What’s the Difference Between French Doors and Patio Doors?
French doors or sliding patio doors, which should you choose?
There is a wide variety of patio doors in the market today, but the two most prominent ones are French patio doors and sliding patio doors.
The best approach when choosing the most appropriate one for your home is to bear in mind your personal needs and preferences.
Though both French doors and sliding doors come in varying sizes, there are notable differences as explained below.
Differences in design
Also known as swinging patio doors, French patio doors open inwards or outwards from the centre. An open French door allows for maximum access to the entire width of the opening. Their intricate details make them a favourite for properties that have a traditional architectural style. French doors have a wider door frame as compared to gliding patio doors
On the other hand, sliding patio doors also referred to as gliding doors are slid open or closed as the name suggests. Most sliding doors come with a sliding screen door giving you the option of leaving your door open without worrying about annoying bugs.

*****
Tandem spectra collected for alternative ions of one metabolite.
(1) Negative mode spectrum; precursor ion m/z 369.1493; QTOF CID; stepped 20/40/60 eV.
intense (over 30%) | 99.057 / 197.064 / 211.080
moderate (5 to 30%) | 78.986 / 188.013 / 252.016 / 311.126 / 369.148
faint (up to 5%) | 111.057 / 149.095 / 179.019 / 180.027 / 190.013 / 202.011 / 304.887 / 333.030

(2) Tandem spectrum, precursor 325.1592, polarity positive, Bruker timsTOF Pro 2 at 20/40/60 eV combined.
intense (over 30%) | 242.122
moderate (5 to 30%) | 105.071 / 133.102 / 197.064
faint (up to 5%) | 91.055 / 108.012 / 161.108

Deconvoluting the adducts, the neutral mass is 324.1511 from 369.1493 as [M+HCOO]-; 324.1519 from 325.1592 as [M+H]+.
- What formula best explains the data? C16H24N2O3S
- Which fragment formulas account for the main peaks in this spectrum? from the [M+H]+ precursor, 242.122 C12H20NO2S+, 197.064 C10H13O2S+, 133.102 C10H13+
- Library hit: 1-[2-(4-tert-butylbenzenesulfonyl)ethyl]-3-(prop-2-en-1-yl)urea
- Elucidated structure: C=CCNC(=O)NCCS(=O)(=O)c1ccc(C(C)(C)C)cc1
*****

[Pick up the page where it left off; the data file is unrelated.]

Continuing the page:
Because of their design, sliding doors in openings which are big enough for only 2 panels, as compared to their French counterparts, will only offer about 50% of the opening for access to the outside.
This reduced access is due to the fact that the doors need to slide past each other in the frame and only one side can be fully open at a time.
Which other factors should I consider while choosing between the two?
But if you look at the cost per square meter, then the sliding door is usually a little cheaper when compared to a French door set.
Because these doors access the outside of your house, you should ensure that they are enhanced with extra security features. On the sliding doors, make sure they have anti-lift devices & multi locks to prevent them being levered open & anti-bump or snap 3 lever lock cylinders to prevent forceful entry.
For French doors, go for one with 3 to 5 locking points. Cover splines are highly recommended to cover the gap where the doors meet in the centre, usually the weakest point.
There are other factors to consider such as the thermal efficiency of the doors. As with such a large area of glass, the last thing want is all your heat leaking out or cold coming in though the glazing.
Low-e oxide coated glass is good for energy efficiency, as are 20mm gap double glazed (or even triple glazed) sections. The use of an inert gas, such as Argon, within the sealed glazed units is another method of increasing the overall energy rating of the doors.
Whichever way you go you cannot go wrong with either French or Sliding patio doors as they allow the maximum amount of natural light into your home.
The answer lies within your needs, preferences, and budget. Good luck as you pick the most appropriate one for you.